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「道成了肉身,住在我們中間,充充滿滿的有恩典(Charis)有真理(Alethia)。我們也見過他的榮光,正是父獨生子的榮光。」(約翰福音1:14)

Lost is proof that we still crave for metanarratives

LOST‘s final sixth season is about to begin starting tomorrow at 8pm on ABC.

With so many questions up in the air, will the show be able to answer them all in the end? I am sure millions of fans worldwide are dying to know. But that is not as important as whether the characters can find resolution in their story arcs, for that is where we viewers have most of our emotional investment. Who cares what that smoke monster is, really? What we care about is whether Jin and Sun can reunite, who Kate loves the most, if John has really died in vain, or if Hurley can really break the curse in his life.

I think LOST is proof that Lyotard‘s definition of “postmodern as incredulity toward metanarratives” is not entirely correct. Yes, we are incredulous about modernistic, overly-optimistic, manipulative, and oppressive metanarratives, but we still crave for metanarratives that can explain the lingering mysteries and tie all the loose ends together. Deep in our human psychic has this craving for resolution. It’s in our DNA. We’d go crazy if LOST just ended with season 5.

LOST perfectly demonstrates that small, local narratives can co-exist with a larger metanarrative that gives meaning, or at least enrich the meaning of our human existence. If we only have local narratives that are radically different and mutually exclusive, I believe we will end up with tribalism and even more antagonism in our humanity. If we only had a single metanarrative that seeks to explain everything but ignores the intricate differences and diversity of our human experience, it will also lead to an ahistorical and inhumanistic structuralist view of life that fails to touch the human soul. Rather than opting for either-or, why can’t we have both?

I believe LOST gained such popularity worldwide because it is able to make each of us resonate with the characters and the experiences that they struggle through, while hinting that there is something larger going on out there that ties all our experiences together, and that there IS a meaning behind all those seemingly improbable coincidences. LOST is only fictional, yet it has already tapped into the deepest needs of our human soul. What if there is a real metanarrative to our common existence? What would that mean to us?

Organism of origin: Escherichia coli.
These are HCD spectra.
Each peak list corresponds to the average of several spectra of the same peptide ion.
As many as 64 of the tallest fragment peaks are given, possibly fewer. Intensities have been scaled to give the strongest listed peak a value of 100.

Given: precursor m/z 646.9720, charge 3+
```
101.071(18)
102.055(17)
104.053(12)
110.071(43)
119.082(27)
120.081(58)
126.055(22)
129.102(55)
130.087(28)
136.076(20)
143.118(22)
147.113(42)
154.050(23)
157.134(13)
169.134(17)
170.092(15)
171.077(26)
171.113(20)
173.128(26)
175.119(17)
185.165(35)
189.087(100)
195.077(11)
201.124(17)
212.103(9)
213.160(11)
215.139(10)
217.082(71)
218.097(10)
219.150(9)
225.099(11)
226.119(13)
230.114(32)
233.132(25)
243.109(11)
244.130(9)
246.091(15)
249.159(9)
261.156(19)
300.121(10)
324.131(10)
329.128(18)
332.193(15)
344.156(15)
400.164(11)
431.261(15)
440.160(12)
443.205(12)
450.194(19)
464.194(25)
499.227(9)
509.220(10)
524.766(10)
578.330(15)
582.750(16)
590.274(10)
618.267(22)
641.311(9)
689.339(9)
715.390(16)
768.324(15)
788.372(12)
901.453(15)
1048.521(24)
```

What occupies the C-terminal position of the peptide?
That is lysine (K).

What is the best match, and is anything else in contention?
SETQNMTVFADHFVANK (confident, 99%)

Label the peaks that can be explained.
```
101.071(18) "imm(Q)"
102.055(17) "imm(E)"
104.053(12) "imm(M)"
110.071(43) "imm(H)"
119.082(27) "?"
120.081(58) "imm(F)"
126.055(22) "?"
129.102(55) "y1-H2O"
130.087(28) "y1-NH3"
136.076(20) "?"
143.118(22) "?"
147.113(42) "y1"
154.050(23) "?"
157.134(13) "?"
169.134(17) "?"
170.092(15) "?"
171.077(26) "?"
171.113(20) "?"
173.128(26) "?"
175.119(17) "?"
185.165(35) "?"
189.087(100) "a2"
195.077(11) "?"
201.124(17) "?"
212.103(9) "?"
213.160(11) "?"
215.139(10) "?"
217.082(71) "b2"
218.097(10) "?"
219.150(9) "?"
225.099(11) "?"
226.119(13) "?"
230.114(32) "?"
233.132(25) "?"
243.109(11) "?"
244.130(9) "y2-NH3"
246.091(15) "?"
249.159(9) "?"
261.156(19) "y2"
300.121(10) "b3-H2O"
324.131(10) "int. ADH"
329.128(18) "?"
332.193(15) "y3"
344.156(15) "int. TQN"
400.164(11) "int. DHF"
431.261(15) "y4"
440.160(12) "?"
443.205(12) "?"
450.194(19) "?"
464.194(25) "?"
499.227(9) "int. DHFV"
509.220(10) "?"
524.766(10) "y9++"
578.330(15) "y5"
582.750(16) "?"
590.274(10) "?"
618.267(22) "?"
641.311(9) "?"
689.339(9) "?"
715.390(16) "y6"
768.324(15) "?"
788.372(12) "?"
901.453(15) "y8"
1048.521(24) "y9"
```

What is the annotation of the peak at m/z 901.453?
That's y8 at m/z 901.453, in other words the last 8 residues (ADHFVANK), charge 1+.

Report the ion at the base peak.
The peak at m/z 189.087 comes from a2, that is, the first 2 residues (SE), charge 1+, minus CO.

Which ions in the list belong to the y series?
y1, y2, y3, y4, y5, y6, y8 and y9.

That, is why I have been called to be a story teller…. telling this metanarrative that ties all the threads of our lives together.


Posted in Biblical, Culture, Philosophy, Posts in English, Psychology, Television.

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3 Responses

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  1. Timothy Chan says

    LOST is proof that people want to find meaning in things and events happening in the world. When we see Kate escaping with Aaron after a lawyer wanted to do a DNA test on them, we connected that with her past tendencies to run whenever she gets in trouble. When we see some of the characters being connected even before they got on the island, despite how ridiculous those coincidences could be, it is comforting to know that there’s always a plan and things are explainable. In a way, although LOST is famous for its mysteries, I think LOST provides more answers than most other TV shows about why things happen the way they do. And people like that.

  2. Wayne Park says

    Lost has re-infused meaning in a meaningless universe.
    On paper we don’t believe in destiny, sovereignty, “God’s plan” – we refuse to.
    But our addiction to Lost shows that deep down inside we crave for metanarratives, and it is an essential part of our human being. It won’t go away. Without meanign we cease to exist.

  3. Wayne Park says

    what’d u think?